The film material is chosen depending upon the item to which the shrink sleeve is to be applied. In particular, the film material is chosen in view of the shrink ratio required for a specific application. Generally, the amount of shrink in the film should be at least 10% greater than the size of the item around which the shrink sleeve is to be placed, in the area where the greatest amount of shrink is required. OPS is preferred because of its favourable shrinking characteristics.

In a next step (B), the film material is printed with the shrink sleeve printing ink according to the present invention. Said printing can be performed by either the flexographic or the rotogravure process. According to the present invention, the flexographic process is performed.

Both the flexographic and the rotogravure process are known to the man skilled in the art. For details of said processes, reference is made, for example, to R. H. Leach, The printing ink manual, 5th ed., Blueprint, London 1993, the respective portions of which are incorporated herein by reference.

It is preferred that the film material is reverse-printed. This means that the print is on the inside of the finished shrink sleeve. A reverse-printed design etc. is protected against influences from the outside, such as, for example, environmental influences or scratching by a person using the item carrying said shrink sleeve.

In order to provide good surface adhesion of the printing ink, the film material may be surface-treated immediately prior to the printing process. Such surface-treatment processes are known to the man skilled in the art. For example, the film material may be corona-treated.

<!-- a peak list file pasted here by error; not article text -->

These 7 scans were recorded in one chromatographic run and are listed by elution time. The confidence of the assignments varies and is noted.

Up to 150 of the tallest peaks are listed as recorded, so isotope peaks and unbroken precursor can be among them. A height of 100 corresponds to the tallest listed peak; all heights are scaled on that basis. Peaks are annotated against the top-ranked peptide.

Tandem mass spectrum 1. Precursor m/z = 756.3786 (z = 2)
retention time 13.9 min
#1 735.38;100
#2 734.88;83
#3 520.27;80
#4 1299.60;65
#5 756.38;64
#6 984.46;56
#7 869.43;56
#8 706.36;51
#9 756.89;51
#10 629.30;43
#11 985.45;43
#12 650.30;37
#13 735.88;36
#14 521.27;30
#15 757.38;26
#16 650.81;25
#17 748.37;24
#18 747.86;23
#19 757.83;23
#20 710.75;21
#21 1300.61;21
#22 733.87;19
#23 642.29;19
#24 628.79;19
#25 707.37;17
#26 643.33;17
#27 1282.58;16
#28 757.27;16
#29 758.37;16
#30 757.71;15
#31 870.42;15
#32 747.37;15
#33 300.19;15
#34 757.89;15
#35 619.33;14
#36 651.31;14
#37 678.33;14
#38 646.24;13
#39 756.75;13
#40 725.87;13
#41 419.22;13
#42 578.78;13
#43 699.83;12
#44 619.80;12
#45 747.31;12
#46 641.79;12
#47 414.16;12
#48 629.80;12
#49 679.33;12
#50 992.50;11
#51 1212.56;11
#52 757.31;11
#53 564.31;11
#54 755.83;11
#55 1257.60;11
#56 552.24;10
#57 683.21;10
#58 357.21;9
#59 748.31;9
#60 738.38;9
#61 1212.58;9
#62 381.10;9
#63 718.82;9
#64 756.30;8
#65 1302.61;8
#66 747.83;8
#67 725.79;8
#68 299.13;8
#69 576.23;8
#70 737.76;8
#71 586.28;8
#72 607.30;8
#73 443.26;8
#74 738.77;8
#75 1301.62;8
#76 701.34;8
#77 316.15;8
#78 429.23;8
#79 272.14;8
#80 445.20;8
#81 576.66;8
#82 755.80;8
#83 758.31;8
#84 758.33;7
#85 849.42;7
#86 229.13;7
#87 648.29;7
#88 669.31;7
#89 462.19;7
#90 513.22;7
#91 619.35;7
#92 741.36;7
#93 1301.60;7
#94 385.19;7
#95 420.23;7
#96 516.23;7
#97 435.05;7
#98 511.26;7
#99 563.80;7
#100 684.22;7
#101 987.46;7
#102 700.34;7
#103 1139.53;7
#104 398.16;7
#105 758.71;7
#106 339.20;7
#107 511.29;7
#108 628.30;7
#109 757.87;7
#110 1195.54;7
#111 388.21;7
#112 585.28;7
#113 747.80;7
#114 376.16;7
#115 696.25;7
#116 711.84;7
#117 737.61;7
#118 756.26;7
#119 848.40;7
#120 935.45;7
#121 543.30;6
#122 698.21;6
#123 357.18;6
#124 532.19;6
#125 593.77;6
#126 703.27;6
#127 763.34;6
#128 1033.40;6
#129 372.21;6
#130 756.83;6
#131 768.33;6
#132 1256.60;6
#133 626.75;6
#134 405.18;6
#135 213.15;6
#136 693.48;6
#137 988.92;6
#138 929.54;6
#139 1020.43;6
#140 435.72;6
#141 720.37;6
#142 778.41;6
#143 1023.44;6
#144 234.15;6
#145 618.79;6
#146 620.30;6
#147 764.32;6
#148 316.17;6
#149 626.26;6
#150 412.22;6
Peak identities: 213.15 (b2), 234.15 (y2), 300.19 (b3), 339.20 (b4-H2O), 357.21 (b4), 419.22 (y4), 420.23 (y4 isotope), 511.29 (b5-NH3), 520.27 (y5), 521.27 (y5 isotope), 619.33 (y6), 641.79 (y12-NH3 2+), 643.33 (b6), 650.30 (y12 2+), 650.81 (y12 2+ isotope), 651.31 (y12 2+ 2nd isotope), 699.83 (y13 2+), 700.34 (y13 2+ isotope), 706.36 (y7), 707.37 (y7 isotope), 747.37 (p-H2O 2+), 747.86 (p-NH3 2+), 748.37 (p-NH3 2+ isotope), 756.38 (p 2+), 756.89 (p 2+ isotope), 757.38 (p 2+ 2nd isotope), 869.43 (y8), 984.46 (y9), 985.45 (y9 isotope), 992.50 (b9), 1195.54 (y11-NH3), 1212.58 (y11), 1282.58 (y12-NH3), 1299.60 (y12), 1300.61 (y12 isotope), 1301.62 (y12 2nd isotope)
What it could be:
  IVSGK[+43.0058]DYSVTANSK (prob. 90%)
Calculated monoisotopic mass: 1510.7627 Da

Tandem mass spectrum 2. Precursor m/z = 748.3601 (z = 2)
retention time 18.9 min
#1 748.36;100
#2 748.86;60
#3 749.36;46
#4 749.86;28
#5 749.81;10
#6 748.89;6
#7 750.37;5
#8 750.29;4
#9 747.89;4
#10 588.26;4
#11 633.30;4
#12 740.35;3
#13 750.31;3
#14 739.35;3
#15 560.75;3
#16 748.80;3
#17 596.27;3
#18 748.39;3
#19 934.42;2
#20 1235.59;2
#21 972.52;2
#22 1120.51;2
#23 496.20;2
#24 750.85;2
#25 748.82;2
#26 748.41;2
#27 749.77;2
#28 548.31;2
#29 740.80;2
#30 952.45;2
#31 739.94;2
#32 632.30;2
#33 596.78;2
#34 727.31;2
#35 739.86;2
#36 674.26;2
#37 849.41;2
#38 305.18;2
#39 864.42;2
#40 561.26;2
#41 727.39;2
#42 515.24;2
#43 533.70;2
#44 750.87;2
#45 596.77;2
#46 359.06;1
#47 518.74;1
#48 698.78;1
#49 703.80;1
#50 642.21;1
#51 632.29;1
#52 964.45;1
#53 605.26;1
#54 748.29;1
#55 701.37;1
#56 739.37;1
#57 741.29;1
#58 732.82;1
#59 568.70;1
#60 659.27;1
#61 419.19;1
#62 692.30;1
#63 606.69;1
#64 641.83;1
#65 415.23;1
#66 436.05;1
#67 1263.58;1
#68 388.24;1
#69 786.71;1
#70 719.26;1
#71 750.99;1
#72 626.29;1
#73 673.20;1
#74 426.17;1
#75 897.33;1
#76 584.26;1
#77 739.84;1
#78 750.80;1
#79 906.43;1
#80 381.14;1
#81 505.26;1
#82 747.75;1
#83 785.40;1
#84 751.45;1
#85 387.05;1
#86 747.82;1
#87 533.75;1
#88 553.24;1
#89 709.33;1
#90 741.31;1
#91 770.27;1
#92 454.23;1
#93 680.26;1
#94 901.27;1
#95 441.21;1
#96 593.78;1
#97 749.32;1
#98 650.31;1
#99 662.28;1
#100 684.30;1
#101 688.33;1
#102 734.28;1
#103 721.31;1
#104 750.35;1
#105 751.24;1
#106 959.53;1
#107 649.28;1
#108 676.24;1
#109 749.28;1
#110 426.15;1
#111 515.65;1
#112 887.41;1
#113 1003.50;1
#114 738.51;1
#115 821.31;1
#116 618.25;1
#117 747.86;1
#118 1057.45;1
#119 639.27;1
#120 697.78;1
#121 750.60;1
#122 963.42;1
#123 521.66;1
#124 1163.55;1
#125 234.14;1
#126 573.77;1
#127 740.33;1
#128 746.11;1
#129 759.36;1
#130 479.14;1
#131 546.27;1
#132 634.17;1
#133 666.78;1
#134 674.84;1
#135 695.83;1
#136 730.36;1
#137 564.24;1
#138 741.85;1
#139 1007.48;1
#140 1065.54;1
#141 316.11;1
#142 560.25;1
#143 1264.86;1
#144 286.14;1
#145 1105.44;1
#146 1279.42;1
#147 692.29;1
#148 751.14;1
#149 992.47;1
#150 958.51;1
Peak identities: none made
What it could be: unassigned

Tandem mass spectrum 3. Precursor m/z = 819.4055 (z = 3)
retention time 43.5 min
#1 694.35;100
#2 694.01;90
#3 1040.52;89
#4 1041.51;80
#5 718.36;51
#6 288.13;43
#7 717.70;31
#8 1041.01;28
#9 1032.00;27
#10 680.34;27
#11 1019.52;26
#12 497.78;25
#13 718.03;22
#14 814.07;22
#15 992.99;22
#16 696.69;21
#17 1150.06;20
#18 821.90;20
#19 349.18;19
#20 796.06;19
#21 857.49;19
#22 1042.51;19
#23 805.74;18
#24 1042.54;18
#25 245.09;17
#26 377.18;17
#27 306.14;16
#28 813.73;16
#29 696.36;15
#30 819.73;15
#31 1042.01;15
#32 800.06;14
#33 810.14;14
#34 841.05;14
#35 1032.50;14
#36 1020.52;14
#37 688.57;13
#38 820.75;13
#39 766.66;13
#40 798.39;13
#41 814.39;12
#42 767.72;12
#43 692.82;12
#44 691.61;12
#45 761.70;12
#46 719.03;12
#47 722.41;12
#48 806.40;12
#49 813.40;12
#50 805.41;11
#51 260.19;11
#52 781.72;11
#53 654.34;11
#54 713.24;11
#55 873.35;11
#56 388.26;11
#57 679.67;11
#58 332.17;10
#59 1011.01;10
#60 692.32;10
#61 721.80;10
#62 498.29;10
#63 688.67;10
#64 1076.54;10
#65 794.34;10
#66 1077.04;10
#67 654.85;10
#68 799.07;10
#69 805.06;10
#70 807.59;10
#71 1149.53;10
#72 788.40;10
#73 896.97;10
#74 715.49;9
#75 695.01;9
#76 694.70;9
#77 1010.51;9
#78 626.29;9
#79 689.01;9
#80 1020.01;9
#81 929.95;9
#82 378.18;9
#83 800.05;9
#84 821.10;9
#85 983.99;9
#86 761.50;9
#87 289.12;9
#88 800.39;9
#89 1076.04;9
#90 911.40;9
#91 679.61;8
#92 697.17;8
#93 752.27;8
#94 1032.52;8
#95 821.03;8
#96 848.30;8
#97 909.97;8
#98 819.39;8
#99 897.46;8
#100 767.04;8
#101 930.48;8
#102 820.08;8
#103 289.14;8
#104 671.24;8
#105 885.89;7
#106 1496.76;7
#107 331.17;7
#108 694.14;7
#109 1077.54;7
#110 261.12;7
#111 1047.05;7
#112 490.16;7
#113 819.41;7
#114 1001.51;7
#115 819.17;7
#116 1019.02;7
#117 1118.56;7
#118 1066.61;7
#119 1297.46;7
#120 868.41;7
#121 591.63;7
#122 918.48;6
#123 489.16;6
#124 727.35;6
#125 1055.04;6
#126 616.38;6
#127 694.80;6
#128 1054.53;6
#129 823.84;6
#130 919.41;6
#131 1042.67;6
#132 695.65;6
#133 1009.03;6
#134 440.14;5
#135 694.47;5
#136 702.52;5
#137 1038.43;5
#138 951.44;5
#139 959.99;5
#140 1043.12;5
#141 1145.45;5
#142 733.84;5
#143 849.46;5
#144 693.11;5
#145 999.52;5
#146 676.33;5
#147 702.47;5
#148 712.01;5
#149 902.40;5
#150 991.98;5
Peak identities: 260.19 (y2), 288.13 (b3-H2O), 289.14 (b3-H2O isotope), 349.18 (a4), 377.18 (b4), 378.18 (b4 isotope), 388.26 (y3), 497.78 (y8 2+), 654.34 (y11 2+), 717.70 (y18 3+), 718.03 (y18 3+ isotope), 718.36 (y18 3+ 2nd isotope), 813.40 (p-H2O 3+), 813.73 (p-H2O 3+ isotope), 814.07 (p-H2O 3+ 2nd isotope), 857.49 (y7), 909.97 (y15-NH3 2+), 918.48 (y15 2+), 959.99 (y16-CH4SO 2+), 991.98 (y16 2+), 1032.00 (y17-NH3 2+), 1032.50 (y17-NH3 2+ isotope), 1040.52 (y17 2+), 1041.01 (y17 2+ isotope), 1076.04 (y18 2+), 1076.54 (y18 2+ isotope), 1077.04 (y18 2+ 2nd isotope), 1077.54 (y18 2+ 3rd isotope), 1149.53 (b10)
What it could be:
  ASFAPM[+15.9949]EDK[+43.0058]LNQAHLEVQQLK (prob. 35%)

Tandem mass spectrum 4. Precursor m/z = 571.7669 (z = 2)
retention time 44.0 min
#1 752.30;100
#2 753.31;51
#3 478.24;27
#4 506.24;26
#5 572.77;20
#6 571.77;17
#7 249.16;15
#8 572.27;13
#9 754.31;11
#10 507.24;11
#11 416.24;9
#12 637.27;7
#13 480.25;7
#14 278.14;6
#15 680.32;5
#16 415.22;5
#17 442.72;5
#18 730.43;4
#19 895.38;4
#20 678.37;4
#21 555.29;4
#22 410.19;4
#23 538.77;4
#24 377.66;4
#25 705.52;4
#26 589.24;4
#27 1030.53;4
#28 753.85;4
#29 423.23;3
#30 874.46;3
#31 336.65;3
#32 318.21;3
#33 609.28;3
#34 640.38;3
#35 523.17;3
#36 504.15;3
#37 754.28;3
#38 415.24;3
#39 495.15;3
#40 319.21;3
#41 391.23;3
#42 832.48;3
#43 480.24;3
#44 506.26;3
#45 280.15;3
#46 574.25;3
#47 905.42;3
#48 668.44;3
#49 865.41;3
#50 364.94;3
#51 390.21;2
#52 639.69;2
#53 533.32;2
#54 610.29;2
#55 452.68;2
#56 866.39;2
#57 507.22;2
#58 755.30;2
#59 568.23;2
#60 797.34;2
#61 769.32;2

Thereafter, in a step (C), the printed film is formed into a tube and wound onto a core. Hereby, the log edges of the film are seamed together. The seaming process can be carried out by any method conventionally used for that purpose in the art. For example, seaming may be carried out using a nozzle applying heat to the film portions to be seamed together. Usually, seam areas of 6 to 10 mm are provided.

However, also seamless tubing may be used for making shrink sleeves. In this process, a tube is made by extrusion and applied to the item as described above.

The dimensions of the tube to be formed have to set in view of the item to which the finished shrink sleeve is to be applied. The film material must have a layflat (LF) of one half of the greatest circumference of the item around which the shrink sleeve is to be placed. LF is defined as the distance across the finished tube, not taking into account the material needed for the seam. The actual dimension of the film should, however, exceed the LF in order to allow sliding of the tube over the item to which the finished shrink sleeve is to be applied. Generally, at least 4 mm of distance exceeding the LF are provided to allow sliding.

In a next step (D), the tube is unwound from the core and put over the item to which the shrink sleeve is to be applied. The tube is cut to the appropriate length by means of a cutting device known to the man skilled in the art. Alternatively, the cutting of the tube may be performed prior to putting the tube over the item.